Interview of Pablo Fernandez Angulo WSG Pablo Fernandez - aka TheBastardSon in deviantArt thank you for this interview. You're a young comic book and concept artist from Spain ; and also author of "Valkyrie", recently elected "Warrior of the Season" by the members of the Warrior Spirit group. How do you usually describe yourself as a person ?
PF - Hi Xavier. First of all thanks to all the people there in your group that voted for Valkyrie. Im not really sure how to describe myself but I would say im a normal guy that loves to draw and go out to party and drink some beer and wishkey (laughs). I think my close friends would describe me better than myself but I rather not ask them (laughs).
WSG About "Valkyrie", how did you come up with such a kickass piece ?
PF - To tell you the truth, it wasn't my idea. The idea for this piece was of the commissioner. He told me he wanted a Valkyrie, described the background and few details more and as a Norse mythology fa
The Ghost from the ClosetThis is a story bout my buddy Mistgod :iconMistgod: and his childhood ghost from the closet. It is a true story. This story illustrates the double edged sword of a powerful imagination.
As a child Davie (Mistgod) would have trouble sleeping, just as he does as an adult. His dreams were extremely vivid and colorful and often the dreams continued for a while even after he awakened. It was terrifying to a seven year old. One of those waking nightmares was the ghost in the bedroom closet.
For a while, each night he would hear shuffling noises coming from the closet. He would cry and scream, waking his brothers up and his parents. They would tell him it was only a dream or his imagination. Eventually they tired so much of this they quit consoling him and just ignored him. So he suffered in terrified silence. Something was definitely moving in that closet!
He would fall asleep and dream bout it. In t
CarterBeautiful minds are found in the strangest of places. Today, I found one wandering about in a place where most beautiful minds are found: the library.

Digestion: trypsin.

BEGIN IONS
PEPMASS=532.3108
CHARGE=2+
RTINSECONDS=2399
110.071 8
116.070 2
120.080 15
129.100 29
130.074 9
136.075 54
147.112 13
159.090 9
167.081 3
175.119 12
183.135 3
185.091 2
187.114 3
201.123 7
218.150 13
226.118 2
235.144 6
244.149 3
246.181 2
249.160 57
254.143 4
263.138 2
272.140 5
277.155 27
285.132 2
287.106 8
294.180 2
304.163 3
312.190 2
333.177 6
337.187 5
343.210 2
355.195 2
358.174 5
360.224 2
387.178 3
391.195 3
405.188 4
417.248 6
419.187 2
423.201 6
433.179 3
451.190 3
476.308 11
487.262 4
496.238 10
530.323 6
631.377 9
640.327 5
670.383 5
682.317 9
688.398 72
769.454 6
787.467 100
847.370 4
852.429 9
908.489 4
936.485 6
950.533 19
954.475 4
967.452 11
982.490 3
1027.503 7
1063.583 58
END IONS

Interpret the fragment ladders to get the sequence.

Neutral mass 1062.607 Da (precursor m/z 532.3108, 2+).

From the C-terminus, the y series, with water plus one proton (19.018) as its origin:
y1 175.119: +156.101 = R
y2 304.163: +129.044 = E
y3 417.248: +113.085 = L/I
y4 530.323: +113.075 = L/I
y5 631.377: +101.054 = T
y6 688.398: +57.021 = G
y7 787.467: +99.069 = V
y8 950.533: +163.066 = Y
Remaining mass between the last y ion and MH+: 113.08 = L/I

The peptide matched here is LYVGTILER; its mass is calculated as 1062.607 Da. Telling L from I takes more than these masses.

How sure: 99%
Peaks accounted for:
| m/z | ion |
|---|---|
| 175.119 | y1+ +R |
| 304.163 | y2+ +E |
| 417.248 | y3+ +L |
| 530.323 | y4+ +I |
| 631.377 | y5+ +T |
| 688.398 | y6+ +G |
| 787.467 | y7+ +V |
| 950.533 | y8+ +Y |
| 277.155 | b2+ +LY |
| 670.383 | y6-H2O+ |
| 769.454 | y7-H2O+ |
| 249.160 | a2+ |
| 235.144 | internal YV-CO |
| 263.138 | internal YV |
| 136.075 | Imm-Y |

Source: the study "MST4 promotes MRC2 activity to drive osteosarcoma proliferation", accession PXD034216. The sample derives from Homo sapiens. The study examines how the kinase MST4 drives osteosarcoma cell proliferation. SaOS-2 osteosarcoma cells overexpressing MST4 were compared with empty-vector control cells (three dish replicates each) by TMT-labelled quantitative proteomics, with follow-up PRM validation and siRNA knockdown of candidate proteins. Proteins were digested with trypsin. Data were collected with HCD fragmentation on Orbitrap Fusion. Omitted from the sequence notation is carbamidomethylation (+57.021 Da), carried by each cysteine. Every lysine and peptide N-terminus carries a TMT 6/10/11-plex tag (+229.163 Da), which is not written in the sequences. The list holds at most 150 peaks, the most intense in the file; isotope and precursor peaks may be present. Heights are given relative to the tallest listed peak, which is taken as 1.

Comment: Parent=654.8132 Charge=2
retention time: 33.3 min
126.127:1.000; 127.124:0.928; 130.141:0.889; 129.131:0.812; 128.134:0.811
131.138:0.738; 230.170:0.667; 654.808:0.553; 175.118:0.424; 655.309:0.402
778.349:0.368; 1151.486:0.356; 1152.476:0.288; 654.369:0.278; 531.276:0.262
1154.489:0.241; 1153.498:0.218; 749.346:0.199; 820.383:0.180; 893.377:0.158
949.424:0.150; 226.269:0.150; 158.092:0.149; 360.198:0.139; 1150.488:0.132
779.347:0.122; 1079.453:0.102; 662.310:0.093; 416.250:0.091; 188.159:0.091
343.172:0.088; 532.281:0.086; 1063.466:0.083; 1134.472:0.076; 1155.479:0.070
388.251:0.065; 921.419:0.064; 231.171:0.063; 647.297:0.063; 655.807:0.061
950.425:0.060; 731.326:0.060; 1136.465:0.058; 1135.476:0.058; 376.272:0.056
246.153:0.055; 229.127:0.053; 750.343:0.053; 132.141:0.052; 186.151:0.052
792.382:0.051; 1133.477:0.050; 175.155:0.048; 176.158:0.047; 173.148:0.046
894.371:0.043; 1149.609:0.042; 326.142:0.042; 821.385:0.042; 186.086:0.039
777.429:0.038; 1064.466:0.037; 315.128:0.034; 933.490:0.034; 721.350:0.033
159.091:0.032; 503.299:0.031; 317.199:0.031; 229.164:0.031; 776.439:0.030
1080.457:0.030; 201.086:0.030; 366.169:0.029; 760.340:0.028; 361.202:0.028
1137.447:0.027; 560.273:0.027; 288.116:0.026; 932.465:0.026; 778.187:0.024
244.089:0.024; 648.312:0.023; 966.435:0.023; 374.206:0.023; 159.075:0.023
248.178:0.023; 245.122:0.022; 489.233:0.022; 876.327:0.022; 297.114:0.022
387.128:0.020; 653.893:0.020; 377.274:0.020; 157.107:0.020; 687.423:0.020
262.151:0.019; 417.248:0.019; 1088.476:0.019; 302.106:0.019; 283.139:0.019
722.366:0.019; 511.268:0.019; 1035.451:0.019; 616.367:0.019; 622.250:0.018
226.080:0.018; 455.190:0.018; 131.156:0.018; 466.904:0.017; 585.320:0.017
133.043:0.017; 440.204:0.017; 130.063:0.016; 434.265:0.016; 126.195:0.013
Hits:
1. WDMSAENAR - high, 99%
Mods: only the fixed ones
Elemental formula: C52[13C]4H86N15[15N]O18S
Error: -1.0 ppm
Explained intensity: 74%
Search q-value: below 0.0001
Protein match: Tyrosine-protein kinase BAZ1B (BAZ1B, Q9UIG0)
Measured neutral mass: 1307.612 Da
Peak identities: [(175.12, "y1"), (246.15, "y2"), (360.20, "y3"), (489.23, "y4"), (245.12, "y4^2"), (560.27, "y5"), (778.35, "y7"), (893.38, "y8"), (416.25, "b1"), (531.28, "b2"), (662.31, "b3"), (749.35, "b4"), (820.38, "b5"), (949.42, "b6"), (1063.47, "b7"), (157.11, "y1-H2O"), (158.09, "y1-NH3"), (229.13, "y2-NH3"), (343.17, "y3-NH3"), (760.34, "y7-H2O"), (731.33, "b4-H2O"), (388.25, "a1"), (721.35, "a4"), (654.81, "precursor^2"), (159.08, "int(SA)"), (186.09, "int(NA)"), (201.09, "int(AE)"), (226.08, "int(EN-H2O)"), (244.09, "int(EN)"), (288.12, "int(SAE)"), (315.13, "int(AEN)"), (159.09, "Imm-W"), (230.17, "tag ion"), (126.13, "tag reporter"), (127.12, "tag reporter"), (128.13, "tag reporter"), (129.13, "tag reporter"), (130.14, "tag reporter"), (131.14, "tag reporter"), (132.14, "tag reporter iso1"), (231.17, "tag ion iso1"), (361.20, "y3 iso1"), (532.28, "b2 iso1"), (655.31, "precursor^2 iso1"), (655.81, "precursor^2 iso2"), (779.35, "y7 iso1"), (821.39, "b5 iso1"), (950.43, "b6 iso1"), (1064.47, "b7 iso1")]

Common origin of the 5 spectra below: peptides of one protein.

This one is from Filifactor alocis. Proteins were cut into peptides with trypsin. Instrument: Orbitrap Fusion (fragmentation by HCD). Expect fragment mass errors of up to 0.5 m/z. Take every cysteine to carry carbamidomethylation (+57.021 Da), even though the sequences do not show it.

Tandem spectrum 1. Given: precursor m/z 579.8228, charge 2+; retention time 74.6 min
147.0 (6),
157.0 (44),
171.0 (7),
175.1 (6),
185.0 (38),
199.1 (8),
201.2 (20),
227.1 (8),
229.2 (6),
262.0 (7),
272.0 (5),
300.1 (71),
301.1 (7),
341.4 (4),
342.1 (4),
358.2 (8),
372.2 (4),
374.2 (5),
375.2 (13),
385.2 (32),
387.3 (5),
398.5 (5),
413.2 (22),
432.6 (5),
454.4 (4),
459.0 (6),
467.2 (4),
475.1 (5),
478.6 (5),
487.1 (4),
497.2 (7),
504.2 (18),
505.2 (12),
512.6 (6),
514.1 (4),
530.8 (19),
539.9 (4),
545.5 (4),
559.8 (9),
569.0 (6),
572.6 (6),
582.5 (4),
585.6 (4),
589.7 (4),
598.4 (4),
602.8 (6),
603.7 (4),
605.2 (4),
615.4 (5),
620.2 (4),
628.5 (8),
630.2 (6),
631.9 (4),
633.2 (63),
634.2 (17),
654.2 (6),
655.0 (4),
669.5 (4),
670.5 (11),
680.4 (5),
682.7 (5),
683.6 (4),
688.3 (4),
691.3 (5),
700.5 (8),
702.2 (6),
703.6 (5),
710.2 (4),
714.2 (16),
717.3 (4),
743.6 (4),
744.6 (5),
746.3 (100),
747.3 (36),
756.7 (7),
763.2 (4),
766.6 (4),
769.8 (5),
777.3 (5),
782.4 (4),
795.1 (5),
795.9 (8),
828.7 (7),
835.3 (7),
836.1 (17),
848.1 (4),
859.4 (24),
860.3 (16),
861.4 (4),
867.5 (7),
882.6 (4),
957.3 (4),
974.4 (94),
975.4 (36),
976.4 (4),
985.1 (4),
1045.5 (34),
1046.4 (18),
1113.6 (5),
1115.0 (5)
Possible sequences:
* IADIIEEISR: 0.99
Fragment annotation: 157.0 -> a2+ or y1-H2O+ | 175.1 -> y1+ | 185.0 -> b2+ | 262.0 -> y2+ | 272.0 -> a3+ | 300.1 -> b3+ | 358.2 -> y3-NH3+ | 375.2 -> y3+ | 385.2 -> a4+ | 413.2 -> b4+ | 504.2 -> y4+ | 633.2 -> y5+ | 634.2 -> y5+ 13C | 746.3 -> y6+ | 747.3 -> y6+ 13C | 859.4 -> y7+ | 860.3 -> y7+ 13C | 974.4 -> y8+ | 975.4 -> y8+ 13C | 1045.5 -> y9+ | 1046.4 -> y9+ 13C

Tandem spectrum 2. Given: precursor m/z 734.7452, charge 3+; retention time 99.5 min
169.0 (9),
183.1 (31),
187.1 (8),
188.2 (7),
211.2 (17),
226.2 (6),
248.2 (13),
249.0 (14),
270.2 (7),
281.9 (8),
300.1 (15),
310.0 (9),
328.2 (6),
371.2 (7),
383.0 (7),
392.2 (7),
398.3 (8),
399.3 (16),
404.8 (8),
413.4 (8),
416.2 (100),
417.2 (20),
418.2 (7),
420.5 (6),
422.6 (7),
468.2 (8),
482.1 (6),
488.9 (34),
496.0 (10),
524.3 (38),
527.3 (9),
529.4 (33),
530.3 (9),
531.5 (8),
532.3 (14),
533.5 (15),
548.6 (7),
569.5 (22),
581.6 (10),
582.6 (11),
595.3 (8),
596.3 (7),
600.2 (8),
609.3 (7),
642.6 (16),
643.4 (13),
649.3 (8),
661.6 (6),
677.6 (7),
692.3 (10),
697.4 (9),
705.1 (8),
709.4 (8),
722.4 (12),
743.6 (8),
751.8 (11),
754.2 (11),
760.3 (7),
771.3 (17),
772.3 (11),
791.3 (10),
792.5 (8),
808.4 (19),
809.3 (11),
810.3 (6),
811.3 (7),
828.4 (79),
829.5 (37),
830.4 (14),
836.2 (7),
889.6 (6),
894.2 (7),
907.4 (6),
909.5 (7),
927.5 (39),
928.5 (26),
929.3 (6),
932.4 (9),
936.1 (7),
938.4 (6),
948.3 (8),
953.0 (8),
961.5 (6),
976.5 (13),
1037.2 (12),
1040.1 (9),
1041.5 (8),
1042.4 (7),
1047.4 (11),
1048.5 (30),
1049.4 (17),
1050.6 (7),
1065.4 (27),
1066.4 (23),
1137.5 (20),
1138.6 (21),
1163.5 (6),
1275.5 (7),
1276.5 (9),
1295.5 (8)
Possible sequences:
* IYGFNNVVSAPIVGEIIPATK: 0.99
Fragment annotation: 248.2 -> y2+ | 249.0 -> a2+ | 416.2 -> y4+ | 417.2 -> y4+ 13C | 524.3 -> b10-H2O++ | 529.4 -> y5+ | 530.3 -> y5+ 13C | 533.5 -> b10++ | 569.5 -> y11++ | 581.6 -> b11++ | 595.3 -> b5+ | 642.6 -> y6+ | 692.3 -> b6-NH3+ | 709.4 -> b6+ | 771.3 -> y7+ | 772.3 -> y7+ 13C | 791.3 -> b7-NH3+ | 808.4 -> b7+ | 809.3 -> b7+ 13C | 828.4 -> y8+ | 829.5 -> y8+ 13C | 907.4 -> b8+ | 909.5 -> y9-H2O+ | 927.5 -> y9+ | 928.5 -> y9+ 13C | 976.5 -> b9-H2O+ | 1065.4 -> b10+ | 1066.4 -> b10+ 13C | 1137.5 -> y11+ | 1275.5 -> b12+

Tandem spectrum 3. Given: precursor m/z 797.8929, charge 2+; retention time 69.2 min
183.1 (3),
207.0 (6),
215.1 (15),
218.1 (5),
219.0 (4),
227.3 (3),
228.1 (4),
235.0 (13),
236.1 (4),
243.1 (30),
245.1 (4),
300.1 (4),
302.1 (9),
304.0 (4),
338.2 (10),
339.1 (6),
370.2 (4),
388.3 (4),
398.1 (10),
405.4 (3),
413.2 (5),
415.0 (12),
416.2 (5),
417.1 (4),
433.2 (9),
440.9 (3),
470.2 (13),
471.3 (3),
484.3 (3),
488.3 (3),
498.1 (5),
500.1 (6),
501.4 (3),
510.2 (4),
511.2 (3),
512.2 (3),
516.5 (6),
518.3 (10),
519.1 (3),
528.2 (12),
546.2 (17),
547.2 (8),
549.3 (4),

The day had gone from bad to worse. One argument, one robbery, one piece of startling news. By the time my second period of freedom came, I was inches from tears and ready to end my day. I was fifty five minutes away from the freedom of home, and the promise of no teachers or schoolwork the next day. I moodily shuffled over to a table in the nook of the library and sat down at the table to list the various tasks I had to complete over the course of the next few days.
Hannah, a dear friend, called me over. She appeared to be stamping books. For what, I did not yet know.
"If you have some free time, could you help me stamp these books?"
I politely refused, saying that I had other engagements, and returned to my table. However, said engagement quickly was finished, and I returned to the table with the girl and her enormous stack of books.
ChrisHe always had the penchant for the poetic and the photographic. His Twitter profile had the following words: Bare in the forest, pen on the page, note to a key, and a dream on a cinema screen.
But for what we could have become, it was never to be.
As with all things significant for me, it started on the Internet. On Facebook. On Twitter. I volunteered, somewhat bravely, to be a mentor to a bunch of first-year journalism students. They were fresh out of high school. I almost wish they could read my mind. What they think journalism is will be forever shattered by the first year I had just endured.
But there's always an exception to the rule. Chris. In the 2014 first-year journalism group on Facebook he was asking questions, running polls, cracking random jokes. He amused me. I stumbled across his Twitter account, and with stalkerish ease I gathered more information about him. He was an actor, a photographer, a musician and a self-published novelist. He modelled for
Her"Why would someone as brilliant and nice and good as you be friends with me?" I asked her, mumbling the question to my desk. We watched the math class play board games and cards, with a chess set between us. I was winning, but she was able to keep up with my moves, and she could see the motives behind some of my more complex manuevers.
I wasn't surprised.
She thought for a moment, and with hardly a beat, she replied. "I don't know." We moved on, and I ended up beating her in chess. Afterwards, we sat on the floor and talked about the world, politics, possible cures to diseases.